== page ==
Rethinking resilience in business
London/Geneva—COVID-19 is the biggest public-health crisis in a century and has caused the deepest economic recession of the modern era. The pandemic has revealed vulnerabilities in public-health systems and social safety nets around the world, brought vast inequalities to the surface, and demonstrated how major disruptions can snowball through interconnected systems. Clearly, our societies and economies are not nearly as resilient as we had believed.
One reason we have found it so difficult to react to COVID-19 is that we have vigorously removed “slack” from our systems. Businesses have become disciples of the gospel of efficiency and just-in-time production, fiscally stretched governments struggle to provide even basic services, and we have pushed natural systems to their limits. Now that a crisis has arrived, we see that what was perceived as excessive slack was necessary redundancy.
More crises await, from domino effects stemming from COVID-19, to the full impact of climate change and other disruptions of the natural systems on which we rely. Some crises will inevitably arrive as “black swans,” without warning, but many others will be what Michele Wucker calls “gray rhinos”: highly probable, high-impact threats that we know about but tend to ignore.
All chief executives should anticipate at least one major shock during their tenure, and prepare and lead accordingly. Although there is a growing body of analysis concerning the impact of COVID-19 on business, most of it is still focused on the immediate response. In a recent issue brief, therefore, our organizations explore how companies can improve their long-term thinking and planning, and better prepare for similar future events.
Our work builds on discussions with members of the World Business Council for Sustainable Development and a series of interviews with firms headquartered in Asia, Europe, and the Americas. It also incorporates insights regarding the pandemic’s impact from the 2020 GlobeScan/Sustain-Ability Leaders Survey, and further draws on a broader review of long-term resilience and business responses to COVID-19.
The brief highlights three key lessons for business. First, we cannot hide from gray rhinos or black swans. Companies must prepare better for both known and unknown threats—in part by returning slack to our systems. To withstand future shocks, businesses must change and extend their view of long-term resilience. Critically, they must accept that a company’s resilience is determined not only by what’s inside its four walls, but also by ecosystems, communities, economic conditions, the rule of law, effective governance, and more.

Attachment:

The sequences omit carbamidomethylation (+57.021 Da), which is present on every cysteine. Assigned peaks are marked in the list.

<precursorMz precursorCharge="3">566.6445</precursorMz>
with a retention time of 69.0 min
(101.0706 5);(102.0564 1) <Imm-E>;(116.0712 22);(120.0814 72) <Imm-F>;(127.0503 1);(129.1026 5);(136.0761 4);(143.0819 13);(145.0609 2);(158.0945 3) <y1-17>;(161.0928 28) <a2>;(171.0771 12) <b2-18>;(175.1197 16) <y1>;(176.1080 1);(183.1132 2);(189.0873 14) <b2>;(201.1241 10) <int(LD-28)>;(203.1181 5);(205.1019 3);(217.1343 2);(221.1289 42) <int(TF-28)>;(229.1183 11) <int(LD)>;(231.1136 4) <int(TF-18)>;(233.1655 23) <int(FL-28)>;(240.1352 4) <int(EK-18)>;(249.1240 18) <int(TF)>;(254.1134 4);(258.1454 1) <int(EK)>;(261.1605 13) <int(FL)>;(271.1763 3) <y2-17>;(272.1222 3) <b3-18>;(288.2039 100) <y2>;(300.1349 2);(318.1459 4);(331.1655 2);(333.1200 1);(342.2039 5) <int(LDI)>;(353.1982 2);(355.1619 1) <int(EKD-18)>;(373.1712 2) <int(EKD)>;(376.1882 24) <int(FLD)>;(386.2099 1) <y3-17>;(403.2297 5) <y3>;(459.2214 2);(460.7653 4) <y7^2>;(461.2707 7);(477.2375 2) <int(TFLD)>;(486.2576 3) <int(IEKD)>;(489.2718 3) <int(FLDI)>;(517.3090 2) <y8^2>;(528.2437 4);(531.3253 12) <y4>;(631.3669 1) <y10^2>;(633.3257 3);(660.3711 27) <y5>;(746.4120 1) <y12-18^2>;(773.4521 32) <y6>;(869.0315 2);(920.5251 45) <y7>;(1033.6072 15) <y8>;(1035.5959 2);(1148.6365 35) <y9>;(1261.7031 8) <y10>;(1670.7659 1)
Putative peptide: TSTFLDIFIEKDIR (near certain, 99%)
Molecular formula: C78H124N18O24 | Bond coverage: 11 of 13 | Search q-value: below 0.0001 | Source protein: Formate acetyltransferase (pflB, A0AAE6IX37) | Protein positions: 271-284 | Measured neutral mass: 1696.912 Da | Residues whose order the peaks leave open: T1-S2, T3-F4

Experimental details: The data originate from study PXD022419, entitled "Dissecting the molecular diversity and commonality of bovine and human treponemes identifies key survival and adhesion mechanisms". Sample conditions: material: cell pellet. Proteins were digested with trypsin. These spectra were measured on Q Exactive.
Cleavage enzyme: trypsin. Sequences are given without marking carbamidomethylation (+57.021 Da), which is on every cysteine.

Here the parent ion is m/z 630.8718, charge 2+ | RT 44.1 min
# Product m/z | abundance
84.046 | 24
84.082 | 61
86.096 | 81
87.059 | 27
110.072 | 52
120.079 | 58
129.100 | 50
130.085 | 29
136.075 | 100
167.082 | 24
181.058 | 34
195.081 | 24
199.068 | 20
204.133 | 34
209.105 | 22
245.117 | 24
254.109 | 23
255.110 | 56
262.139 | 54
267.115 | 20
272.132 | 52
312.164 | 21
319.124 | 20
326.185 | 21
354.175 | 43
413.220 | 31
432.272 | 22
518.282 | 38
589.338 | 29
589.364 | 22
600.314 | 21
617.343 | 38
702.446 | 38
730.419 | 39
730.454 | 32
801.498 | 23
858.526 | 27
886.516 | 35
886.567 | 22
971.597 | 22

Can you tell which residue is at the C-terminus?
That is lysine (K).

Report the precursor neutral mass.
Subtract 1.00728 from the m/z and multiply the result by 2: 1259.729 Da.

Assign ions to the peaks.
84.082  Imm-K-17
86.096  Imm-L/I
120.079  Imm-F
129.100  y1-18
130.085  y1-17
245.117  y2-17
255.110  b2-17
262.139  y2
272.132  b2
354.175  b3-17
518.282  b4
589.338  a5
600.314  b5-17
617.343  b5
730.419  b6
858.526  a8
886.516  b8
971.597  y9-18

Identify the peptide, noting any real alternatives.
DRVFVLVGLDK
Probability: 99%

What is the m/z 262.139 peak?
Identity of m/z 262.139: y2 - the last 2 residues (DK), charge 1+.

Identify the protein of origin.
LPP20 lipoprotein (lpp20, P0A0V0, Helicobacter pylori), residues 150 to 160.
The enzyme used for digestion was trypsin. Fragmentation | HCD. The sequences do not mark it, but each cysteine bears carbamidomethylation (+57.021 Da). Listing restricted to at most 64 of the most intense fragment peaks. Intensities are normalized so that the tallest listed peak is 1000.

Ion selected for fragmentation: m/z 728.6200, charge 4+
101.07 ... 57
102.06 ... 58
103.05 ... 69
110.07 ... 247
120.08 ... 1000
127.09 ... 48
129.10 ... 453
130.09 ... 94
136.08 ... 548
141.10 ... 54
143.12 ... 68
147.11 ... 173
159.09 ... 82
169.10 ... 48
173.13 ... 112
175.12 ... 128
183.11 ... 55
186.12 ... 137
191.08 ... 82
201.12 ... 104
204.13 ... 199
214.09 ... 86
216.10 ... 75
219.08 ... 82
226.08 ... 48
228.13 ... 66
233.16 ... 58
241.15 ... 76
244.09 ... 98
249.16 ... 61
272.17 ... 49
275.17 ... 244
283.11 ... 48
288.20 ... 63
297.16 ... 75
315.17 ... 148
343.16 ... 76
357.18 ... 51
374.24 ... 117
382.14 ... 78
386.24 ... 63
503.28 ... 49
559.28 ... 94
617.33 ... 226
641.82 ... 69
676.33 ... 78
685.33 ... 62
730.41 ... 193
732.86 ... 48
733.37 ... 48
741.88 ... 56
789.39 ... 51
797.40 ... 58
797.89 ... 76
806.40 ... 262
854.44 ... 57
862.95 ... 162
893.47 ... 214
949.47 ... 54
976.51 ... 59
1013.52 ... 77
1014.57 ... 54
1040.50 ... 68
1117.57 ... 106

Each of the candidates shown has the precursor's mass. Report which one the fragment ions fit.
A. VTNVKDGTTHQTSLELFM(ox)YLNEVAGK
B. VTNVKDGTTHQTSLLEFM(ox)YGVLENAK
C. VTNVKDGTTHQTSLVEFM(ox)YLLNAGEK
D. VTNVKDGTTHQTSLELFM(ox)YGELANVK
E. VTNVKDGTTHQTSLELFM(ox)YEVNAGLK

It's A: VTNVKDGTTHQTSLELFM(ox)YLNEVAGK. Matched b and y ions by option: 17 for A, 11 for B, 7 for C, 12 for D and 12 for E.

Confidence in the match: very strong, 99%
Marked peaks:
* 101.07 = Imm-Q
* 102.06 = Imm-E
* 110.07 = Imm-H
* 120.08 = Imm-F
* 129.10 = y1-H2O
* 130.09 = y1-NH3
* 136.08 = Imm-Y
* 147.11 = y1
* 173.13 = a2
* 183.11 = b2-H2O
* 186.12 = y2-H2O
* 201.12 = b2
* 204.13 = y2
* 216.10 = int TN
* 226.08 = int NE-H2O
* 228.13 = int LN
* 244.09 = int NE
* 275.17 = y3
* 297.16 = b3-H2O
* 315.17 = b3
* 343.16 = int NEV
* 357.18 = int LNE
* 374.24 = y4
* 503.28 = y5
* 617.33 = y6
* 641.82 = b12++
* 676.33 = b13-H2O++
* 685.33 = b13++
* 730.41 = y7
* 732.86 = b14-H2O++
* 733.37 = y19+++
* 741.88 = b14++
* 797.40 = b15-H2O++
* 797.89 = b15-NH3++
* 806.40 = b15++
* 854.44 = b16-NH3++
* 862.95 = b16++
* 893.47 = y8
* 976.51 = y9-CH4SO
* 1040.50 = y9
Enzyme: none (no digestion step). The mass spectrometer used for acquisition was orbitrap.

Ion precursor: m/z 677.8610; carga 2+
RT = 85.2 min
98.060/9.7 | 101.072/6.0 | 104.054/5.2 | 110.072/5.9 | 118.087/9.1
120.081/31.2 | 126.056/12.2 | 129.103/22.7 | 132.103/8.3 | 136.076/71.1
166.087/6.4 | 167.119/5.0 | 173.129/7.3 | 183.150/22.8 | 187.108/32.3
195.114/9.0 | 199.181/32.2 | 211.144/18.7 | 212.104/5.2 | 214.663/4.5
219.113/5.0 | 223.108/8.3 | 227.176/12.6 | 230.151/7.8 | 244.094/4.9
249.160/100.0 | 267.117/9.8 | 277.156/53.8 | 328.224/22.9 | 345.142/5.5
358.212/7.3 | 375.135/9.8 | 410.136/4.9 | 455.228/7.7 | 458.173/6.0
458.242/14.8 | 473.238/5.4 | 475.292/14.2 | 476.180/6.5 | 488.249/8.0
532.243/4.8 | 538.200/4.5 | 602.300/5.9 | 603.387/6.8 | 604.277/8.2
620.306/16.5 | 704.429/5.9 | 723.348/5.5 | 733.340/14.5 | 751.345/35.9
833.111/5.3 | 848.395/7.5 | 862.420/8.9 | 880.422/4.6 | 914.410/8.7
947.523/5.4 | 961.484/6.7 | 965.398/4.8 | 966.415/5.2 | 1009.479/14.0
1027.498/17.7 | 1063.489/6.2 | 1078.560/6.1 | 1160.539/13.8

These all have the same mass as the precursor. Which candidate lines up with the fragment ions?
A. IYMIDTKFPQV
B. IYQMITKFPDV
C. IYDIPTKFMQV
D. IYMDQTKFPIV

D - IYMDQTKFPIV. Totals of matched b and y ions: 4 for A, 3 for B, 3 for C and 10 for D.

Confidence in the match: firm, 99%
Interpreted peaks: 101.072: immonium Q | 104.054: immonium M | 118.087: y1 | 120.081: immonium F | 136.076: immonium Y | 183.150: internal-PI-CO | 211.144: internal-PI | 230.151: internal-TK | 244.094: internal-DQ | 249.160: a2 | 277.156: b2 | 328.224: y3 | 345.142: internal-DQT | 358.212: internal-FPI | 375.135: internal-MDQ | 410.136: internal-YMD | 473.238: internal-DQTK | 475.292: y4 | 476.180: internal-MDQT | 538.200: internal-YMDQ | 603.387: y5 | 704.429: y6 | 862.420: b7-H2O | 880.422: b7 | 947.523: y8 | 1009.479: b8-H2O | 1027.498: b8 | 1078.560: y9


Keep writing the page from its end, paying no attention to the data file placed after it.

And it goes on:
Second, businesses need to embed resilience, once established, more deeply in their language and especially their practice, to prevent it from atrophying. Firms that do so will be able to anticipate and prepare for all future scenarios, minimize the impact of the shocks that do hit, and recover more quickly from them. We found that companies whose values and purpose are deeply embedded and widely understood at all levels can be more agile and decisive during crises. Cultural alignment on purpose and vision within an organization helps to build trust and openness, which are essential for effective and authentic internal and external communication, as well as collaboration.
Third, companies can build greater long-term resilience through improved approaches to corporate risk management, human and social capital, and environmental, social, and governance (ESG) information. In each case, firms need to emphasize certain steps.
True resilience is not about withstanding difficult conditions, but rather embracing what it takes to thrive at the organizational and systems level. Resilience stems not only from reliable access to raw materials and operational efficiency, but also from recognizing and protecting the enormous investments and value found in skilled and healthy workforces and vibrant communities. It requires protecting and enhancing vital ecosystems, and ensuring strong institutions, transparent rule of law, and healthy national and local budgets. And it means recognizing the central role of innovation in creating value in the face of challenges and disruptions. Project Syndicate
Keryn James is group chief executive at Environmental Resources Management. Peter Bakker is president and CEO of the World Business Council for Sustainable Development.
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